Alannah Jones

at 12:05 on 16th Aug 2015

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Wayne Carter’s set is one of those late night shows where everyone in the audience appears to be at least slightly inebriated. Tucked into of the old railway arches, the performance space could hardly be classified as a room – it was more of a cave. The amenities leave much to be desired (there are no proper toilets other than portaloos). And yet the rough-and-ready vibe of the space perfectly mirrored the un-veneered tone of Wayne Carter’s act. Endearingly delighted by the unexpected audience of double figures (“I have actual people!”), he proceeded to introduce himself to the audience with a twirl of his black and white striped chiffon cocktail dress, attire that was not as incongruent with his bald head and beard as one might expect.

Carter spent the first five to ten minutes of his act gleefully prancing around the stage miming along to an eclectic selection of music from Mozart to Christina Aguilera, easily winning over his (admittedly pliable) audience. The dance routine involved some explicit gesturing and much hilarity and might have been the most uninhibited thing I have ever seen. The audience was audibly disappointed by the abrupt ending of the ‘cabaret’ section to the show, however the disappointment was fleeting as Carter launched into a self-eviscerating and at times surreal set, following a quick costume change into a sparkly wrap-around dress.

Plato, Hobbes and Aristotle have all attested that the root of all humour is in somebody else’s misfortune. If so then it must be said that Wayne Carter’s greatest forte is in his ability to laugh at himself and at his own misfortune – and he has experienced much misfortune. His set was as much an exploration of the concept of masculinity for a man who happens to like wearing dresses as the most hilarious game of ‘never have I ever…’ – of which Carter was the clear champion, with some confessional comedy thrown in for good measure. Carter’s ebullient personality and lively audience interaction made for a relaxed atmosphere in the room made for a hugely entertaining show. I came away with cheeks sore from laughing and a desire to be best friends with Wayne Carter.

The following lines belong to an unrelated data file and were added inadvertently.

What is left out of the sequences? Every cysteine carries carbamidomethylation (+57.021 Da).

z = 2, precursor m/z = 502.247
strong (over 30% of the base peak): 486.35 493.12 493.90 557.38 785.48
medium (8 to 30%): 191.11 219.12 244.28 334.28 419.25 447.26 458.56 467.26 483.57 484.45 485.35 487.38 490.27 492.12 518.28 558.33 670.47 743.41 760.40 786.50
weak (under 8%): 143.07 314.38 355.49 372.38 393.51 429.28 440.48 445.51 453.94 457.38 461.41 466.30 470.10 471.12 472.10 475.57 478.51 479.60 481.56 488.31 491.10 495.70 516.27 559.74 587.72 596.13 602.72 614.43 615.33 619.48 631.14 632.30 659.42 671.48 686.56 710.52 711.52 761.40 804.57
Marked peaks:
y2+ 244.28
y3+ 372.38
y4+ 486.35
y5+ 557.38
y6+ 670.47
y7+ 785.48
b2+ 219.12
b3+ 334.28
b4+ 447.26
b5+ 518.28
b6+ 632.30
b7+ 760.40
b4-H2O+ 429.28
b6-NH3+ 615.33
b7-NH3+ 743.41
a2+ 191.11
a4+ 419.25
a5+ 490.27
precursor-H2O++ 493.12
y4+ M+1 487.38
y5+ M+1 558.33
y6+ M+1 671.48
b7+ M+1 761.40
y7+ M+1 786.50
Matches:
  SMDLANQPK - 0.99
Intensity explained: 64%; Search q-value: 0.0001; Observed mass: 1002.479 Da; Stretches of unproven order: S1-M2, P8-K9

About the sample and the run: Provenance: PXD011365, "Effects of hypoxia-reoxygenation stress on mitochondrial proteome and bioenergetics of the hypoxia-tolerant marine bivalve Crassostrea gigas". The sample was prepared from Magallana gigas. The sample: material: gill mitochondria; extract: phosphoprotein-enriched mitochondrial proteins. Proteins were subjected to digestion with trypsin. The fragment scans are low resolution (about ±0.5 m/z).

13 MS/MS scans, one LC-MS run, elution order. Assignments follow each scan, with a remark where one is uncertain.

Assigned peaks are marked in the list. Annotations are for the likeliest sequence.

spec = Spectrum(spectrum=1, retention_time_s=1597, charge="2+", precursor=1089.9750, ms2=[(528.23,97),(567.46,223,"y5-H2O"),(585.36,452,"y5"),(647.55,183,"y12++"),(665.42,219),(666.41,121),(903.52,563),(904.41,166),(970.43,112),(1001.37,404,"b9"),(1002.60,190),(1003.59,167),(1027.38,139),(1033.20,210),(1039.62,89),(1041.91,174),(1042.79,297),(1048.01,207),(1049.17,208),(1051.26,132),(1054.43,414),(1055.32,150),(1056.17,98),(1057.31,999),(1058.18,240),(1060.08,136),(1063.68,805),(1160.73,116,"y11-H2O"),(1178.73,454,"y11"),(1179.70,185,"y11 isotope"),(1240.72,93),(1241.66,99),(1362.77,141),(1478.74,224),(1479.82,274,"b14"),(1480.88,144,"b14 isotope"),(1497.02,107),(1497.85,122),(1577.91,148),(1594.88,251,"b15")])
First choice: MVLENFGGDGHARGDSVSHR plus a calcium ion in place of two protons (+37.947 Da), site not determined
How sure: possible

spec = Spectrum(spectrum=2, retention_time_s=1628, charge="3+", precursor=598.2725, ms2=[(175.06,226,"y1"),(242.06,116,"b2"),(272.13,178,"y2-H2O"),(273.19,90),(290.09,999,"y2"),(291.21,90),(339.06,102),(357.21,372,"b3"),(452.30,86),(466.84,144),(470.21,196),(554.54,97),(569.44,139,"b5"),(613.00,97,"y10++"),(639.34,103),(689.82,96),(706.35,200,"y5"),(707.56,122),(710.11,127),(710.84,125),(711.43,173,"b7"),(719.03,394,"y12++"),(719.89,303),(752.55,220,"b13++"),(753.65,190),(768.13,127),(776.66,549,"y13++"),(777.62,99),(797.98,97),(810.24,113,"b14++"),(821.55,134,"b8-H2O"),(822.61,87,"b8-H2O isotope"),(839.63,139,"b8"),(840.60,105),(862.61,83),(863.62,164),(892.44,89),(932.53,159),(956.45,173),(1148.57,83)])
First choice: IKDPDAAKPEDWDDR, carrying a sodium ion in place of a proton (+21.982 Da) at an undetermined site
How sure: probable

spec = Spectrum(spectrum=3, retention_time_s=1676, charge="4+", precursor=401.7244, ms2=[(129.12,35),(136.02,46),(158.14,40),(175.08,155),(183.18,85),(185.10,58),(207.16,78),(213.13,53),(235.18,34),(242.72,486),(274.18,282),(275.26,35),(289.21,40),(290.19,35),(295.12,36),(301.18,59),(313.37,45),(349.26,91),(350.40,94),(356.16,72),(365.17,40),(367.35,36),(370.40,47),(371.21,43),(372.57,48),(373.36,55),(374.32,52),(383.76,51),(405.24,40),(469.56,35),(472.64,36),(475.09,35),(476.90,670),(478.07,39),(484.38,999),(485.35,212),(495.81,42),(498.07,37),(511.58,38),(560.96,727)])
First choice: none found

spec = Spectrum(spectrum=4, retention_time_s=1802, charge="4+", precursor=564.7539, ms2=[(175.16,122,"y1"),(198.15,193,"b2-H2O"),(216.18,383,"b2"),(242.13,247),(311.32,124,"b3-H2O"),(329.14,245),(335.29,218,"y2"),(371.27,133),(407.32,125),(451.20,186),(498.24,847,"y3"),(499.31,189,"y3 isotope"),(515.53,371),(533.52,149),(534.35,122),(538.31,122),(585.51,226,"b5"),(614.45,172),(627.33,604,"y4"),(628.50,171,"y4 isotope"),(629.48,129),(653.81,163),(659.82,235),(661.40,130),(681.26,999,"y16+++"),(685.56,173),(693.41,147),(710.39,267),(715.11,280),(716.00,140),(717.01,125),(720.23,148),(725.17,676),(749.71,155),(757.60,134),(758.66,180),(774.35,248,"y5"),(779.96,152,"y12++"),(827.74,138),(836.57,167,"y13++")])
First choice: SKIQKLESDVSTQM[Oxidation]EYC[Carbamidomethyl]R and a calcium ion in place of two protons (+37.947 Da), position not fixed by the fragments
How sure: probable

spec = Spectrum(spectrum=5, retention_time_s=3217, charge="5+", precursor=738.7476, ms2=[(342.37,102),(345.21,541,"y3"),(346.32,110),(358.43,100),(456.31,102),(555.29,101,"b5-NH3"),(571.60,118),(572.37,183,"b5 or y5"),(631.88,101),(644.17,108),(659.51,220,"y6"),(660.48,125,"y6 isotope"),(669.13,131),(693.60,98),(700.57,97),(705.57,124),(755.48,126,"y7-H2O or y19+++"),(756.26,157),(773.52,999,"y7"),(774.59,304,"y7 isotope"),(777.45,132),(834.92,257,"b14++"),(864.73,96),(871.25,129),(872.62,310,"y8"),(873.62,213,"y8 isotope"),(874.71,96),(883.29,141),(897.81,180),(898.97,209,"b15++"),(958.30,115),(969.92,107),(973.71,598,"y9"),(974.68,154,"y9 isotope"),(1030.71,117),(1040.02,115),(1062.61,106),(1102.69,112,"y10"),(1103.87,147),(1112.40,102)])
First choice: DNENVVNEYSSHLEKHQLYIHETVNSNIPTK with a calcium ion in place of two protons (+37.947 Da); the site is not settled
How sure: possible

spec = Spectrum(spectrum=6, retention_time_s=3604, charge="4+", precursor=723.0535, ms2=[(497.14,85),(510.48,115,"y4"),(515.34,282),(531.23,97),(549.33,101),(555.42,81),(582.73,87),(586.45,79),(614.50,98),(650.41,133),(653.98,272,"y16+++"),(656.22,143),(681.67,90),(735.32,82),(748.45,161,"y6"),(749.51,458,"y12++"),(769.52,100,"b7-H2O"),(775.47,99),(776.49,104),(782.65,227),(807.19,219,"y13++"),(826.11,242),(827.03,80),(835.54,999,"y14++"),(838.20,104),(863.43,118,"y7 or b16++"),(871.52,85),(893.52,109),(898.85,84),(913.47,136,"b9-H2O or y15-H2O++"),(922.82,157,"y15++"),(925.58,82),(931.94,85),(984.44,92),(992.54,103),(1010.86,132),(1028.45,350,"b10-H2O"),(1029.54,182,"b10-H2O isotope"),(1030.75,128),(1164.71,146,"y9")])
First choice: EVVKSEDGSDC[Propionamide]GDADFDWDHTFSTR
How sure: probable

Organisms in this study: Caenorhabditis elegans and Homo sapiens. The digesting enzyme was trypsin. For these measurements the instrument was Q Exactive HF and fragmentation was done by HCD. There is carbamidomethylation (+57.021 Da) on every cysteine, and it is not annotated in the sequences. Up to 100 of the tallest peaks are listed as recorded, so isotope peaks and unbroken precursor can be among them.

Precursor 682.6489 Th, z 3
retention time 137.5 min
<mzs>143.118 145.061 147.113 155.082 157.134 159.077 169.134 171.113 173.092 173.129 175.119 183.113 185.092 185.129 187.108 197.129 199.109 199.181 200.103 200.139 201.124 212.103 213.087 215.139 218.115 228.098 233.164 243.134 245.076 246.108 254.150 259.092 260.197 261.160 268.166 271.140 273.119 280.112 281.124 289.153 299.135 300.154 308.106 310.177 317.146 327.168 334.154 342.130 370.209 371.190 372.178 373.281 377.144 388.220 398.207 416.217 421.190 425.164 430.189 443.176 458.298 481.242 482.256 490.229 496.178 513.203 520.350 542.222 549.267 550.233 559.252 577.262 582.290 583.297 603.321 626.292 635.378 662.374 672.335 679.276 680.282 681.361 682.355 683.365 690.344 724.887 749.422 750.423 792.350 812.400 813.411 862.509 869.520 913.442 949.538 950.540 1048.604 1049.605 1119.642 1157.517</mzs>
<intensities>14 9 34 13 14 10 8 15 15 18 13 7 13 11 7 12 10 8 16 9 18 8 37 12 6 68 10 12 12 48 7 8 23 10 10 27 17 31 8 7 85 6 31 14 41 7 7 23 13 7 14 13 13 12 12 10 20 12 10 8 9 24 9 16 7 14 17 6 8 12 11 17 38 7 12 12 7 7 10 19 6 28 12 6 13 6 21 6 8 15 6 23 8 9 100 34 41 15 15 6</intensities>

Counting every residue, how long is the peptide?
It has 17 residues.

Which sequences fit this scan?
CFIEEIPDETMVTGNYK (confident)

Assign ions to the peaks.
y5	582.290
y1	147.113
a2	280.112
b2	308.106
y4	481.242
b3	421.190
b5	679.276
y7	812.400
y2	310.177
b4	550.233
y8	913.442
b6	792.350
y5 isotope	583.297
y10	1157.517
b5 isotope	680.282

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Dominic Spirra

at 12:54 on 16th Aug 2015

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“So I’m gay…” Wayne Carter offers this breathy revelation following his somewhat crazed opening routine - a musical miming montage that culminates in an energetic two-handed fellatio simulation to booming opera. He is wearing a dress and a strange sort of prayer shawl. Needless to say, his admission of his sexual preferences was hardly startling.

Wayne Carter Teaches You To Be Fabulous is an eclectic show, performed in a characterful old railway arch and attended largely by audiences who are already a few drinks down. Part Cabaret, part stand-up, part physical comedy, it is a thoroughly odd, and a thoroughly enjoyable hour.

Comedians often attempt to establish common ground to endear themselves to an audience, the humour arriving as a result of relatability and recognition. Wayne’s confessional narrative basically does the opposite. Interspersed with various ‘never have I ever’s’ that would stump even the most depraved mind, the increasingly obtuse offerings, such as the eloquent “I thought my sister was my daughter because my Mum sat on a cummy toilet seat”, had the fairly well filled war bunker of a venue in fits of uncomfortable laughter.

Consistently hilarious and perpetually bizarre, the show is a hidden gem largely due to the likeability of its protagonist who navigates his material in an utterly shameless manner, changing dresses onstage and flirting relentlessly with every male in sight.

From the story of his family blow job technique – an heirloom of sorts passed down the female bloodline for three generations – to the climactic dance onstage of two male audience members (one sporting a fetching yellow dress) the show seemed to even surprise the man himself.

Wayne may not teach you to be fabulous, may not teach you anything, but certainly leaves you with a feeling of immense wellbeing. No matter how weird you may think you are, chances are you’ve got nothing on this guy, who provides a free comedy show to rival many of its paid counterparts. A map may be required find the venue, but the search is most definitely worth it.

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